Shalom, folks. Every Tuesday, we dissect a Biblical commandment and add it to the massive visual tree over at EtzMitzvot. Today, we break from our commentaries on marriage (see Get Hitched! and God & Gay Rights), to look at the odd ritual purity laws surrounding the Red Heifer, a spotless, never-worked red kind of cattle; a biological rarity. Timely, as the Temple Institute announced this week an initiative to breed a Red Heifer for use in the coming 3rd Temple in Jerusalem.
For the last month, the Temple Institute, the Jewish organization aimed at building of the 3rd Temple in Jerusalem, has been trumpeting a “big, ground-breaking, earth-shattering, life-changing” announcement to be unleashed July 12th, 2015.
I didn’t pay much attention to hype, until Orthodox Messianic mentioned to me his excitement for the announcement last week in a private message.
Well, folks, July 12 arrived this past Sunday, and the Temple Institute revealed their earth-shattering announcement: they’re raising a herd of cows. (Much to Orthodox Messianic’s great disappointment.)
More specifically, they’re teaming up with an Israeli cattle ranch to implant frozen embryos of Red Angus cattle into Israeli domestic cattle, eventually producing a herd of Red Heifers. In doing so, they hope to raise a Red Heifer without defect, thus removing one of the final remaining roadblocks to rebuilding the 3rd Temple: ritual purity gained only through the Red Heifer.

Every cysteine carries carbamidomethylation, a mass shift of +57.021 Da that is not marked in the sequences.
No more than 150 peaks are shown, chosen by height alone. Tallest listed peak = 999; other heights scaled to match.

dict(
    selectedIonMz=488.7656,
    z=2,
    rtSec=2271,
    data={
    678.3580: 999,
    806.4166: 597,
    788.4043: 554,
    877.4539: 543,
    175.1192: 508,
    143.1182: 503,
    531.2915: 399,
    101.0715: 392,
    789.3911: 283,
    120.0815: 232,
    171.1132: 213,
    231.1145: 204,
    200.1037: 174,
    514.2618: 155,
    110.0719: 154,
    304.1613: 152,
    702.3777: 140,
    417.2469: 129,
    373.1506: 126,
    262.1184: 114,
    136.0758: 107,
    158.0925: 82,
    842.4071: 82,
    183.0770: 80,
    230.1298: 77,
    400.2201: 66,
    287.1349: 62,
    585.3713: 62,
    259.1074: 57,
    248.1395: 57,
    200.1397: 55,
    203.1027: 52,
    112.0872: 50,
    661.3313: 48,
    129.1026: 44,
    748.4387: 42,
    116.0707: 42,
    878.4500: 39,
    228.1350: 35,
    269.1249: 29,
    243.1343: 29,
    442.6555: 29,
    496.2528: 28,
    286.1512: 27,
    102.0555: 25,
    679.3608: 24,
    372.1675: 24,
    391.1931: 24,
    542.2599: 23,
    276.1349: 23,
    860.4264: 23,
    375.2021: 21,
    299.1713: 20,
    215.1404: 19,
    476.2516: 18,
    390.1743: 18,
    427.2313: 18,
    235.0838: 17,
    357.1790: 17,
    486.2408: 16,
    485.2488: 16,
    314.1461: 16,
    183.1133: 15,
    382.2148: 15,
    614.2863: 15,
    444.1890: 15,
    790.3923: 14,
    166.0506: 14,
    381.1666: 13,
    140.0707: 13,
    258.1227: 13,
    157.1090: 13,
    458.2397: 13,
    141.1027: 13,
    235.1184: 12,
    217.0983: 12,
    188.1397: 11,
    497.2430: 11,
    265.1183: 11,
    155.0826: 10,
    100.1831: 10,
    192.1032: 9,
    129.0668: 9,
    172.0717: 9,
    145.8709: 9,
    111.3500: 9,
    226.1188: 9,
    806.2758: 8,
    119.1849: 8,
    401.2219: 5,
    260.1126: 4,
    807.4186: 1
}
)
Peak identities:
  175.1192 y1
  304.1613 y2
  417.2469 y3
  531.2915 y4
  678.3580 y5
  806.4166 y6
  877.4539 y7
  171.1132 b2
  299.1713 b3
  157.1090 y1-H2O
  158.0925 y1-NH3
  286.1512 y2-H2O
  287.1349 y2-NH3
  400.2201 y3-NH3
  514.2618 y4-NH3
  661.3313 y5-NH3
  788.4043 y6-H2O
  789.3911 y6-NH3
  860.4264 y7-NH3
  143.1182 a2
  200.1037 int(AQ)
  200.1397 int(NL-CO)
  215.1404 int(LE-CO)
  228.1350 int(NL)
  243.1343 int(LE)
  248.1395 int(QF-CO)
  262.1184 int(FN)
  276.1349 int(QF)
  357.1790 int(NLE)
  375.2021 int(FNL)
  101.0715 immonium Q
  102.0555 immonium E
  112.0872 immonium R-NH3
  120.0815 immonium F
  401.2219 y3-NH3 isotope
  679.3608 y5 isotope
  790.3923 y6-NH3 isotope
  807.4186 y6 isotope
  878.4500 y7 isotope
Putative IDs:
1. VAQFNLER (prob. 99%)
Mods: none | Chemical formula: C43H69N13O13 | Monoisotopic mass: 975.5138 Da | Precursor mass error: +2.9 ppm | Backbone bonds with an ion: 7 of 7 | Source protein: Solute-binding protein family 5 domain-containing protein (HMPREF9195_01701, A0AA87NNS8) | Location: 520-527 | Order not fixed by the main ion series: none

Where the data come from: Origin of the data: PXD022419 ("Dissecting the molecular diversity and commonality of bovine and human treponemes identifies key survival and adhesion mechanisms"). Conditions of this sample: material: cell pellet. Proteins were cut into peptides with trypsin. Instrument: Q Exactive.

I must admit to previously knowing very little about the Red Heifer. I’ve heard the term thrown around several times in my religious circles. Now and again I hear mention that a Red Heifer was found. Then later, disqualified.
By and large, I have relegated Red Heifer stuff to the dusty bin of “weird things the Bible talks about which don’t have any impact on my life.”
Why care about the Red Heifer? Certainly for Christians and Messianics and even for folks in Judaism, the Red Heifer has zero impact on your daily life. It’s easy to dismiss right now; it seems unimportant. My post on God & Gay Rights generated 100+ comments; this post I’ll be lucky if a single soul reads to the end, let alone comments!
However, the commandments regarding the Red Heifer will have a real impact on future events in the world, and these events may occur in this generation. Events that will cause religious people to rejoice, secular people to wail and complain and protest. Events that may provoke a war in Israel. The Red Heifer commandments really are significant, even though it doesn’t seem like it today.
Another reason to care is, it’s one of God’s commandments. We should learn about God’s commandments, even if they seem unimportant or outdated or unrelated to our lives. This mitzvah from God appears in the Torah and is referenced again in the New Testament – it’s the duty of every disciple of Messiah to study and learn.
To seal the matter, this is one of the explicitly eternal commandments. God specifically calls out the laws concerning the Red Heifer as “a perpetual statute for the people of Israel, and for the stranger who sojourns among them.” (Numbers 19:10)
So, let’s go the extra mile that most Christians, Messianics, and Jews do not go: let’s learn everything there is to know about the Red Heifer.
The function of heifers in the Torah